Then again, there are no guarantees. But there are no guarantees following guidelines will get you published either.
Build relationships with editors
Remember commenting on posts, following editor/blog on social media, subscribing to their email list, and probably sending a “thank you” email for a post? Yup. This is it.
This is the part you’ll find in most templates. Often called the “warm-up” before asking for a guest post.
It’s just the way you’ve read in other blog posts, so I won’t rehash what you know already.
When Bryan Harris sent a cold email pitch to Hubspot and claimed to be a fan of Hubspot (see below) he’d never guess the recipient would look up his contact record.
But the editor had other thoughts. She says (bold is mine):
“He had been reading and interacting with HubSpot content for almost two years. How do I know? I’m a creep, and I looked up his contact record in HubSpot. I could see he wasn’t some random stranger out to get backlinks.”
Not everyone is creepy, but if you’re going to send editors emails, please don’t imply what isn’t there. It may help, like Bryan’s case shows, but you don’t need to say you’re a “huge fan” to get your pitch accepted.
If you’ll still tow the “huge fan” line, be sure to have proof. Have you:
- Commented on the blog—not just “great post” comments, but added to the discussion?
- Shared their posts on social media or subscribed to their newsletter long enough to know they publish new posts on Tuesdays and not Fridays like you planned to send in your pitch?
The best bloggers are voracious readers. They’ve read the same parts of pitching etiquette you’ve read, too.
Keri Morgret sums it up well with this comment on Moz:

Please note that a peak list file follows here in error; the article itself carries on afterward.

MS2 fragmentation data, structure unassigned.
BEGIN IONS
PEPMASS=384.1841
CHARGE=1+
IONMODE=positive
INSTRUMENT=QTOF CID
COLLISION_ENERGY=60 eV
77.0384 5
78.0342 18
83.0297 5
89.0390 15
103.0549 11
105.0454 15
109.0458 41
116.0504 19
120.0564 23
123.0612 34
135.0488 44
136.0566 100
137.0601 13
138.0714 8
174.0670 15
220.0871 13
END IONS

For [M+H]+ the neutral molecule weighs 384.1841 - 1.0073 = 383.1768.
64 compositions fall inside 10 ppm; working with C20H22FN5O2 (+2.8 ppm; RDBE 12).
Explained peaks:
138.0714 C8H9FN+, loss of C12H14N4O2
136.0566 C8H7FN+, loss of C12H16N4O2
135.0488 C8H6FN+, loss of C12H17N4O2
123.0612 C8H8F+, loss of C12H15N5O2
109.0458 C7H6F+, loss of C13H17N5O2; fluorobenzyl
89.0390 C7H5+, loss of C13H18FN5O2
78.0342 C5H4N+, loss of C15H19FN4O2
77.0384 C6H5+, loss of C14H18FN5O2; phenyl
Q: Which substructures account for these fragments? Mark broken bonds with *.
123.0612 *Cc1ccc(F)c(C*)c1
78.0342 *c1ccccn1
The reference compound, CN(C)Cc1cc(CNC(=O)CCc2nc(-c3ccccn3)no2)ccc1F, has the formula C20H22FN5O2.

“I may be one of the few that has the view of don’t worry about starting up a relationship with me. I’m a marketer, I can tell when you’re suddenly following me on Twitter, commenting on what I write, sending me a LinkedIn request, etc. Give me good content (and cupcakes), but don’t try to be my BFF suddenly overnight. It’s easy to spot, we’ve all read the same playbooks.”Keri Morgret, former content manager at Inbound.org
And there are other editors like Keri out there too. They won’t mind if they know you or have seen your name elsewhere, as long as you give them great content.
Building relationships may increase your chances of getting your pitch accepted, especially on sites that do strictly-on-invitation guest posts.
Notice I said “increases your chances,” because an editor won’t accept a terrible idea from you simply because they know you.
I can only imagine how difficult it may be for editors to turn down guest posts from people they know.
Don’t make your acquaintance with editors an affliction for them. Make it a relief.
Some sites that previously accepted unsolicited guest posts still leave the published guidelines online. Here are Copyblogger’s guidelines:
It lets you know what the folks at Copyblogger wanted before they stopped reviewing and accepting unsolicited guest posts on their blog.
What if you can’t readily find guidelines on any page on the blog? A quick search on Google can help. For example, this, for Outbrain:
You know the best part of building relationships for guest posting? Read on.
There are several ways to get this invitation:
An editor sees your post on another reputable blog and decides to invite you to contribute on their blog too
As a good example, Barry Feldman’s prolific guest blogging gives him many invitations to write for other blogs, and sometimes he’s paid to do it. Adam Connell of Blogging Wizard wrote for Smart Blogger because Jon Morrow saw his post on Problogger, liked it, and invited him to write for Smart Blogger.
An editor notices your meaningful interaction on their posts, in the form of comments, shares, etc., and asks you to write for their blog
Kevin Duncan wrote for Smart Blogger in this way too. In fact, he also wrote a whole guide about blog comments.
The possibilities are endless. A post on your own site can also go viral and you’ll get an invitation to contribute on other sites. The thing is, you don’t choose who invites you to write for their blog–that’s not in your power.
But you can choose how well you write your guest posts. You can choose to build relationships with editors of your favorite blogs. You can choose proactivity—actively pitching editors accepting guest posts.
Nobody is entitled to attention.